Saddle Testing

Updated May 2017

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Previous posts:
August 14 - first ride, low wither, straight back and a dippy back
August 22 - laid back shoulder, higher wither
August 26 - round, low wither
September 10 - heavier rider
Septermber 16 - high wither, well-sprung ribs
Septermber 28 - low wither, no shoulder down steep hills
October 20 - assymetrical horse
February 14 - heavyweight rider
March 7 - pressure sensor pad testing
May 2016 - other saddle pads and western saddle
May 2017 - Pressure sensor Scans!



8/14/2015

First ride! This is Ava, an 8yo arab mare. She's small,
14.1, with a fairly small barrel even though she's got
a decently wide chest, and not much in the way of
withers. She's needed a crupper on some saddles. I
decided to try out the Roma demo model on a 20
mile mountain ride - go big or go home, right? 
   
  I removed the padding from the Ghost pads as the panels
seemed to be enough for Ava's spine. I started with the
stirrups in the back position as I've always liked my stirrups
back in another saddle with lots of adjustability in stirrup
position. However I felt a bit over rotated and tipped forward.
So I moved them forward and had a wonderful ride over quite
a lot of terrain changes, twists and turns, and through a few
of her bucks and spooks. 
 

If you notice my position, my leg is aligned with my body, but I've got an arch in my back. This is because the saddle has tipped down a bit. Not surprising since she doesn't have much breadth in her shoulders and also in comparing to a couple other horses below - I've always had to either deal with tipping or use shims with Ava. My next steps are to try advice from Australian Ghost dealer Natalie Eggenberger to bring the panels together in the front to lift the saddle a bit or to bolster the seat with some foam. I have to wait for this trial - the saddle is out on demo!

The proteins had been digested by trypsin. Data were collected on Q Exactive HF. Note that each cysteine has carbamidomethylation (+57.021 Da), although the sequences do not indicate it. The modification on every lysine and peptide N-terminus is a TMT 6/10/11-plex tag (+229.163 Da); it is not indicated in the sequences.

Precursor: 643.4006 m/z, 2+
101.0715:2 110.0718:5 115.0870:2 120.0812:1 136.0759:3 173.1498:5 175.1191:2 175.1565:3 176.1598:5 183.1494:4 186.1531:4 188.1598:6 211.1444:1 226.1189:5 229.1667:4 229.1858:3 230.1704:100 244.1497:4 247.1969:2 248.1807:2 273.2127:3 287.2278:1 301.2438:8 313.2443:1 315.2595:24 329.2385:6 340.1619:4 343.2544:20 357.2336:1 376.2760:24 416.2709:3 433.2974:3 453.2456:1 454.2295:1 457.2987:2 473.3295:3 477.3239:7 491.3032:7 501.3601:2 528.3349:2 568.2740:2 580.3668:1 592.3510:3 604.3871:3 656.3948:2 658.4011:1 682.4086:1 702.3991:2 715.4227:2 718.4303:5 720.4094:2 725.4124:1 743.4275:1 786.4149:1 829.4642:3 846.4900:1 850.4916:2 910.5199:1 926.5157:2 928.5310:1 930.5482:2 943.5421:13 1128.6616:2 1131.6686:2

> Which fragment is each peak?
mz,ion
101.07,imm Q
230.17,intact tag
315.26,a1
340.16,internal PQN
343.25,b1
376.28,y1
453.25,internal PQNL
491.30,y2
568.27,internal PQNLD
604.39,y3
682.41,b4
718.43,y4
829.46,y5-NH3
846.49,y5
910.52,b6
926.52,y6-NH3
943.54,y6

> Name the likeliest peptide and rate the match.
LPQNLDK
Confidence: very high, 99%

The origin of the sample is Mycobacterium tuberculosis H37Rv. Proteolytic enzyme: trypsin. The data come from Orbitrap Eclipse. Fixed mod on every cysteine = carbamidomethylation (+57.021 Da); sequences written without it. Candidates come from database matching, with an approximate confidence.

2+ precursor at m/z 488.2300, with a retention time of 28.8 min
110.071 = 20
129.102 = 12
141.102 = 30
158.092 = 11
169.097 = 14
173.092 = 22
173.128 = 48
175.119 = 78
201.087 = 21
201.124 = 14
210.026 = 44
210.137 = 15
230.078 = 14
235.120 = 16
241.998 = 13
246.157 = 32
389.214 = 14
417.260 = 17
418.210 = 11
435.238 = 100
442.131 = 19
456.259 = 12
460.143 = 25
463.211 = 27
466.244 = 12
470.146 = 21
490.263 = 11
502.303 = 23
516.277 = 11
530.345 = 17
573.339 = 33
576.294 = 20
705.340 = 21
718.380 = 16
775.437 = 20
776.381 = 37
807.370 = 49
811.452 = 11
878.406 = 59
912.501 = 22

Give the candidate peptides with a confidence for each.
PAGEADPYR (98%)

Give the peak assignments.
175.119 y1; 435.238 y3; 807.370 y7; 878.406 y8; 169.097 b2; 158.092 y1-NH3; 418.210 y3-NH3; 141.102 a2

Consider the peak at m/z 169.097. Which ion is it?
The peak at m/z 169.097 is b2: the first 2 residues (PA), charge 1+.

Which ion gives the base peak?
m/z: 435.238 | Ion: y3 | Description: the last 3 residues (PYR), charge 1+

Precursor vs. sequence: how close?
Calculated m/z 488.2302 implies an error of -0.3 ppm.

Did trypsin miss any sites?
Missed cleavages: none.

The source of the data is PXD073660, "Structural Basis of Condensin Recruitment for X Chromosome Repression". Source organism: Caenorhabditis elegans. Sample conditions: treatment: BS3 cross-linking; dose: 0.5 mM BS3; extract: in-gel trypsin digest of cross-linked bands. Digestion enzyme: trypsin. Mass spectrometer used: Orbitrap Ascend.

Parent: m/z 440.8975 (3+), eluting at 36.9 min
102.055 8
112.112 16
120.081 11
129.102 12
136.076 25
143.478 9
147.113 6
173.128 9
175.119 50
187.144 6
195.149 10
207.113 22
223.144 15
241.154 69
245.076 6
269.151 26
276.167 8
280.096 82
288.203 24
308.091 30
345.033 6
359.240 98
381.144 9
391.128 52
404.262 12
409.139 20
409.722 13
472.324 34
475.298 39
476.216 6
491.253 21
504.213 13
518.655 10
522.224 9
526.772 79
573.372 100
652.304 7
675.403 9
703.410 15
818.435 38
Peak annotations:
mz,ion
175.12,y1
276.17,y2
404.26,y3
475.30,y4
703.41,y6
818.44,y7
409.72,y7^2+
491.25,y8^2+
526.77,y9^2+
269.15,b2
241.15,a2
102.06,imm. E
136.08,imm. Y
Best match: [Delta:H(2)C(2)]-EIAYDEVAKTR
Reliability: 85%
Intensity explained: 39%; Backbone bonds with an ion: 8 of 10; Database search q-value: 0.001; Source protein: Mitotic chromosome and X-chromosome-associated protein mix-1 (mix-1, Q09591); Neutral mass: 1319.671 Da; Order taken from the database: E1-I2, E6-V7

In the other picture from the end of the ride, you can see by the sweat marks how much (little!) movement the saddle had front to back. I was very pleased with this during the ride.

I also took my gelding Pico for a short ride in
the Roma, just around our property which has
a short jumping/obstacle course. The only
change I made to the saddle was to switch the
stirrups to the back position and everything just
worked perfectly, even over the jumps. Pico has
a nice back with decent withers although he's
narrower in the chest than Ava. I was able to
mount from the ground as a test (I hadn't on
Ava, mostly because I always make it a point to
use terrain to be kind to the horse). Great security
over little jumps (okay, I'm a wuss, 2' max for me.) 
   
I tried both the Roma and the Quevis on Csavannah, my youngster.
She's getting a wide chest, but has low withers. She also has a long
back with a bit of a dip. If I use Ava's other saddle on her, I feel like
I'm going to tumble over her rump when she moves into the canter.
So I expected the Ghost saddles to sit perfectly on her and they did.
I just did a short ride with the Roma and then a 15 mile ride in the Quevis.  
 
When I ordered the demo models, I chose the Roma for my tastes
and the Quevis as much opposite as possible so people would have
a range to try. The Quevis seat is a standard vs piccolo, the flap is
short, and the thigh blocks are angled. So when we saddled up for
the Quevis trail ride, I was prepared to go back to the trailer and
put on my old saddle if it didn't work for me.
I started with the fenders in place and stirrups a bit short. Instantly, the fenders pinched my
thigh where the flap overlapped. I dropped my stirrups and got pretty close to not  having an
issue, but not close enough, so I took them off. Just a note for you shorties! I'm 5'3" (almost)
so short riders would either need shorter fenders or to go without like I did. I started with the
stirrups in the back position like I had for the Roma on Csavannah. But because the seat was